Apparently there's another Bradley J. Rhodes out there that publishes in a vaguely related field (Cognitive and Neural Systems) and who got his Ph.D. from Boston University at the same time I got mine from MIT. This should cause no end of fun-filled confusion for years to come!
At the Ambidexterous Magazine launch party last night, Chris Tacklind (of D2M, I think) was showing off his laser-diode glove. These things are lots of fun — I remember my group-mate Michael P. Johnson built one when I was at the Media Lab, and got good enough he could make little figure-8s with two fingers while the other dots circled around them.
Something I hadn't seen before and liked even better was a sound-display toy Chris was playing with, but I forgot to take a picture that one (eit!). It was just a small cardboard tube with a balloon stretched across one end, and a laser diode shining onto a small mirror stuck to the end of the balloon. You'd speak or sing into the tube and the sound vibrations would show up as little laser shows on the wall in front of you. Use it as a drum and you'd get even cooler effects. (Chris goes around teaching kids to make these things — the one he had was made by a 10-year old.)
Now I want to install something like that into the bottom of the little dumbek drum I have. Stretch a membrane across the bottom of the drum and attach a laser pointer to the inside of the drum shining onto a mirror on the membrane such that it reflects up onto the underside of the white translucent drumhead. Aligned correctly, I bet I could get some fun lasershow-style patterns on the drum head on every beat. (Might need to modify the design if the membrane changes the sound too much — we'll see.)
Living in California as I do, I have a lot of friends who have ideas about the physical world that on their face seem ludicrous to a scientifically-minded materialist like myself. For example, people I love and respect think that some people have the ability to heal by adjusting a patient's "energies" without touching him, others think that spells and witchcraft have power beyond the psychological, and even more think there's some "guy" up in heaven that controls what happens here on Earth and that 2000 years ago His son rose from the dead. Since I respect these friends a great deal I've been looking for common ground, and have started playing a game with myself where I try to translate these beliefs into a form that a philosophically-minded but skeptical materialist like myself can accept.
I mean translate literally — I look for meanings of the words my believer friends use that make the belief plausible in my own world-view while compromising their actual beliefs as little as possible. There are some limits to the game — no amount of translation is going to make the claim that one can change the weather just with one's mind any more palatable to me. But there is a surprising amount of room to maneuver. For example, I've heard some describe the energy manipulated by reiki practitioners as "electricity," but when pressed it's clear that's just a metaphor for something else — they don't actually mean that this energy can be measured with a voltmeter any more than a physicist talking about an electrical "current" thinks you could steer a boat down a river of the stuff. The goal of my private game then is to answer the question, "a metaphor for what?"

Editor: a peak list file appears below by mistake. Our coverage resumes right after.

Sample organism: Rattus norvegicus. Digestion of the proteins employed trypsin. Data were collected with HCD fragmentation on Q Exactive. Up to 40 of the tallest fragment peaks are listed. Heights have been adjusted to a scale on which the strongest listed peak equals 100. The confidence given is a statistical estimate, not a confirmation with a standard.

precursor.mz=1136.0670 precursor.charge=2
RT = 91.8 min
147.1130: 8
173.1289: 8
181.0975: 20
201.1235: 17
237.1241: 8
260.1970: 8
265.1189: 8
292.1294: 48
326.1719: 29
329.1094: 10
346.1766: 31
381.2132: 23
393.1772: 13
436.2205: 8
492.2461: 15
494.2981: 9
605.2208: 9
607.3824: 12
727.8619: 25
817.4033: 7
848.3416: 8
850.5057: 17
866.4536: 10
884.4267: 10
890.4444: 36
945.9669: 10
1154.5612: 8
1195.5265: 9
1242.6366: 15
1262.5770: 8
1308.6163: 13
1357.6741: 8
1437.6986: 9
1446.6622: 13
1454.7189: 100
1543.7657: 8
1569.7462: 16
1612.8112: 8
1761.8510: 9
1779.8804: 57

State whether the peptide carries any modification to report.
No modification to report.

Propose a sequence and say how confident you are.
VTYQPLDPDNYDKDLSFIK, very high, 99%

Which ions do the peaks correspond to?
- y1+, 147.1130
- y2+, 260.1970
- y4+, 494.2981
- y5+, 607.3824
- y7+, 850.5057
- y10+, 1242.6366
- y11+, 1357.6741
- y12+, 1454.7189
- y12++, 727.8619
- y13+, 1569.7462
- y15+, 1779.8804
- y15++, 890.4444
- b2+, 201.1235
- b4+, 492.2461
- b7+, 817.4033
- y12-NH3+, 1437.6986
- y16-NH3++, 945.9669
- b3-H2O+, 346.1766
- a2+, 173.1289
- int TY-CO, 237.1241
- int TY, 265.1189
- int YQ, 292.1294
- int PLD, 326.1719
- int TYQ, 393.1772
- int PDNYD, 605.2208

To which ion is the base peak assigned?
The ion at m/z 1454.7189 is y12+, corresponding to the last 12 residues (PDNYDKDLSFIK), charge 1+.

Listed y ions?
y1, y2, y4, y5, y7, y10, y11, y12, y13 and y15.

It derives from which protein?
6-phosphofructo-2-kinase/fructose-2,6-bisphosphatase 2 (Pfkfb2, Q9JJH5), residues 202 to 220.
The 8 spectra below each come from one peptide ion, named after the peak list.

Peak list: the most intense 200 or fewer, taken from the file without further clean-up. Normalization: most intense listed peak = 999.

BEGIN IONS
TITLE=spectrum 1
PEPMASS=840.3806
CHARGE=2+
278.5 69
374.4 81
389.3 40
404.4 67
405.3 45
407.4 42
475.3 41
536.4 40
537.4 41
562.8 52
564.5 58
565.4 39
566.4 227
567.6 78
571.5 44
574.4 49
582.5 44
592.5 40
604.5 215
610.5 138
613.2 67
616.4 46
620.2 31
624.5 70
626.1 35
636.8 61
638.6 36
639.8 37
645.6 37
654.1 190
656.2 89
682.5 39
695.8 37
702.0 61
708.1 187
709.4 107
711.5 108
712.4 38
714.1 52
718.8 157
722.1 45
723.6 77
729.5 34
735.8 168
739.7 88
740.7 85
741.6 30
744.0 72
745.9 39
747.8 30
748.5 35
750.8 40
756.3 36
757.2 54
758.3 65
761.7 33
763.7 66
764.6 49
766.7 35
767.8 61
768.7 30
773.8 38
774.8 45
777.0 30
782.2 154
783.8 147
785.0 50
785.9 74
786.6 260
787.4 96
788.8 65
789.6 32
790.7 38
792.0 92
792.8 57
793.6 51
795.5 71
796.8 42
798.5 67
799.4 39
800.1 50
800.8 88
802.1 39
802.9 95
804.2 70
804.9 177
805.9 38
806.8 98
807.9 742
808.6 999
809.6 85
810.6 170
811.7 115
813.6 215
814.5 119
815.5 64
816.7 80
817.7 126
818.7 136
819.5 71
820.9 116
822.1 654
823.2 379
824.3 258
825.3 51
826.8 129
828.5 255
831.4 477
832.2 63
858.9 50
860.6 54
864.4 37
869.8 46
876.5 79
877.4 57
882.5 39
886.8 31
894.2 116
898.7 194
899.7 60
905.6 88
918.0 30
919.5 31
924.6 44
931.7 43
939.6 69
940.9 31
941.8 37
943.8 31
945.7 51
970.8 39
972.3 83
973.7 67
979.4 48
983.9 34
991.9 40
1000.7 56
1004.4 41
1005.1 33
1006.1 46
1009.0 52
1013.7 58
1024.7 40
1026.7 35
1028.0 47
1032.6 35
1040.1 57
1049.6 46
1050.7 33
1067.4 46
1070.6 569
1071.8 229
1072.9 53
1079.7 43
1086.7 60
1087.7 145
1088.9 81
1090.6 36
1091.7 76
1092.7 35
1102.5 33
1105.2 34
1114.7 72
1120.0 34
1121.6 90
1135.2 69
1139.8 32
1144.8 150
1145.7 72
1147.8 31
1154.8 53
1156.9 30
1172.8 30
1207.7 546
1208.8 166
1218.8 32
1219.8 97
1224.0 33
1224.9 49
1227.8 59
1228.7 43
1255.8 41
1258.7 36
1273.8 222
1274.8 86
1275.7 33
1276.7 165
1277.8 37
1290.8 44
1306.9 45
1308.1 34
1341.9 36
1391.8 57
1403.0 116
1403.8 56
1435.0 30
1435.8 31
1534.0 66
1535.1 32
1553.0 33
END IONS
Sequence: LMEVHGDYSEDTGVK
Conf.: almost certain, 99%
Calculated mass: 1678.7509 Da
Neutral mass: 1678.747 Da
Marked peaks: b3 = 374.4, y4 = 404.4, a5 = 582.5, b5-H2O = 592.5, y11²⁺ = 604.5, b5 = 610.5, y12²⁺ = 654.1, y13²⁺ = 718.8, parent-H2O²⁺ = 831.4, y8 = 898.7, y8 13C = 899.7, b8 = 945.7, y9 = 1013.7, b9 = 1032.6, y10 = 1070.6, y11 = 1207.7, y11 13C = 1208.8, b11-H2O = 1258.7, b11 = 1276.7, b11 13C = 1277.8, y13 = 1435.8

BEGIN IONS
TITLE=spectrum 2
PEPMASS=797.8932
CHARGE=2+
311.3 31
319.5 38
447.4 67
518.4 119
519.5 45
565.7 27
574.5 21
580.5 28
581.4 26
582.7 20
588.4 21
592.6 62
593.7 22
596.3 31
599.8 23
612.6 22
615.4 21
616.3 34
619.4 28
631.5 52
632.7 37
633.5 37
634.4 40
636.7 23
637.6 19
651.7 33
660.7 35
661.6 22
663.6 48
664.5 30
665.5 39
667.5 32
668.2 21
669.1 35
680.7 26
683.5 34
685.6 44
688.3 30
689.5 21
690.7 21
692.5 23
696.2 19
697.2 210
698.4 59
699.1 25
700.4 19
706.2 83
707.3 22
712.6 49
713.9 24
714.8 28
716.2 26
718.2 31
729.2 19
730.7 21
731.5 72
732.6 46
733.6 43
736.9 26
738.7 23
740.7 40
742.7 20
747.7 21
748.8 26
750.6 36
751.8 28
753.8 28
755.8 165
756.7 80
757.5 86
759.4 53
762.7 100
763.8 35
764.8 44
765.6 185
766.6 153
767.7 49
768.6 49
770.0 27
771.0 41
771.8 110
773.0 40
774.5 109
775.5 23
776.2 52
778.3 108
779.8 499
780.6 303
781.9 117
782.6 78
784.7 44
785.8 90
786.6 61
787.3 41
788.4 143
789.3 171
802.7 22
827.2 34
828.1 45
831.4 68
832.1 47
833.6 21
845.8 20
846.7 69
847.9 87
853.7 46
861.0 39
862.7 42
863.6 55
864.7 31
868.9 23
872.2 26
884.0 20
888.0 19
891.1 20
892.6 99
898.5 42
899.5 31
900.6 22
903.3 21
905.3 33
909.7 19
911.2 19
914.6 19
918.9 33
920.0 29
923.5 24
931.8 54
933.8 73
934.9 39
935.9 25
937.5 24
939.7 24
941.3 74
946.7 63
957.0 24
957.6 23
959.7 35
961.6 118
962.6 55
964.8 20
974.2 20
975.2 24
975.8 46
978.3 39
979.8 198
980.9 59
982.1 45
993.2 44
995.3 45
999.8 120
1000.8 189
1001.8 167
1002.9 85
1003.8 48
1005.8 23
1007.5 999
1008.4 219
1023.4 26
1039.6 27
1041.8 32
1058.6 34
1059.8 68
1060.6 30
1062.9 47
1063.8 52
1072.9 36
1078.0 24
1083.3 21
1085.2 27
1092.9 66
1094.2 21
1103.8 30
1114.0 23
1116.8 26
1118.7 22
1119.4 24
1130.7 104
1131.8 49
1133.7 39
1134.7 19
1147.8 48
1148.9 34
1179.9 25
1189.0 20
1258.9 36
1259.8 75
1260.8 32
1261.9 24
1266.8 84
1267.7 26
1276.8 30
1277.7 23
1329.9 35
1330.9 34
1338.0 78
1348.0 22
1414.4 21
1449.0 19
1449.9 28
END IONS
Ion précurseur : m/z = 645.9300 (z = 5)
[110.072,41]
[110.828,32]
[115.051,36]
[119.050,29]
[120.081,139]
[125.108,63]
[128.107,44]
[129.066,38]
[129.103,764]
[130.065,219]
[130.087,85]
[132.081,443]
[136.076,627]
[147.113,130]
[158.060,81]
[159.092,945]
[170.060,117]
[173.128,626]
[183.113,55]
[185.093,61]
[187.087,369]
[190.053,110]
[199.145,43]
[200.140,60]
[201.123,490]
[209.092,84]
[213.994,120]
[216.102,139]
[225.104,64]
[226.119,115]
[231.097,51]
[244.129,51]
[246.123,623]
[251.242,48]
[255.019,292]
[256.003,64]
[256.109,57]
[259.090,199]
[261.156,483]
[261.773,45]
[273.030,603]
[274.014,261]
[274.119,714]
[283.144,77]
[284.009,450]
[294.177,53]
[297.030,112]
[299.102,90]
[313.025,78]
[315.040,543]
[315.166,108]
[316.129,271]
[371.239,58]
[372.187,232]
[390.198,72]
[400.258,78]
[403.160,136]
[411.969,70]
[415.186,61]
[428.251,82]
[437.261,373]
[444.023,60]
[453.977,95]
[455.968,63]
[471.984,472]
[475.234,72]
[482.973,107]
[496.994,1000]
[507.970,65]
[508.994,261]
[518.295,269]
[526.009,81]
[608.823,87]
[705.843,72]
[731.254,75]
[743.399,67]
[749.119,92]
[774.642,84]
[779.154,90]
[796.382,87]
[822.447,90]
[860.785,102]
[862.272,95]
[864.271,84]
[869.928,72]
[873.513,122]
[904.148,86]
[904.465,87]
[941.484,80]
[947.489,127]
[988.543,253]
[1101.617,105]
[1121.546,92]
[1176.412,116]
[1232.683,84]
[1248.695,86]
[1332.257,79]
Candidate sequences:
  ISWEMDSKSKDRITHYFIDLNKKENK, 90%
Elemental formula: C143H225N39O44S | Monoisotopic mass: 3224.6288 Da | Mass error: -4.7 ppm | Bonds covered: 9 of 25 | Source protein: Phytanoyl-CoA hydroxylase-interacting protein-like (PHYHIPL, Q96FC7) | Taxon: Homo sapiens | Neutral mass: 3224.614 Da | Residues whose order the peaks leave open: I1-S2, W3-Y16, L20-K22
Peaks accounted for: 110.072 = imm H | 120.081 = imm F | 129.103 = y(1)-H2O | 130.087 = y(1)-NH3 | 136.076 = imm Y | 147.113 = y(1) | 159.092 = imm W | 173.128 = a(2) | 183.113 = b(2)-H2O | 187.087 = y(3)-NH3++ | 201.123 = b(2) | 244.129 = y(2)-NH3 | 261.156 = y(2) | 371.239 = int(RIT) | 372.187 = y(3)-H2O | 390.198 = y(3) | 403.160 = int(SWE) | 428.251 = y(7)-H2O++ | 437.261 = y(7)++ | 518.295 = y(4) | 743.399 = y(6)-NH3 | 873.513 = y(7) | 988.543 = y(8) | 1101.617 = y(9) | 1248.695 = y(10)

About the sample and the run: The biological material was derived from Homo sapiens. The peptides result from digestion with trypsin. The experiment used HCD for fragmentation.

The fun part of this game is that when I'm being honest with myself I rapidly wind up at logical impasses in my own philosophy as well. My latest conundrum has to do with belief in some sort of soul, a "thing" that is a fundamental part of and unique to every living being (or at least every person), and that persists after that person has died. So the game is to come up with something that is (a) something fundamental to the identity of an individual person and yet (b) still exists after the body has turned to dust. As I cast about for things in my own world-view that might fit the bill (including things like "the patterns of memories left in surviving friends and family" and "the combination of genes and upbringing one leaves in one's own children") I started to recognize that the idea of a soul is an answer to a basic philosophical question left unanswered by materialism, namely "when we see an object at two points in time, what features are necessary such that we recognize the two viewings as the being of the same object?" I've always heard this called the Granddad's Axe problem:
I've got my Granddad's old axe. I've replaced the handle twice, and the head three times, but it's still my Granddad's old axe...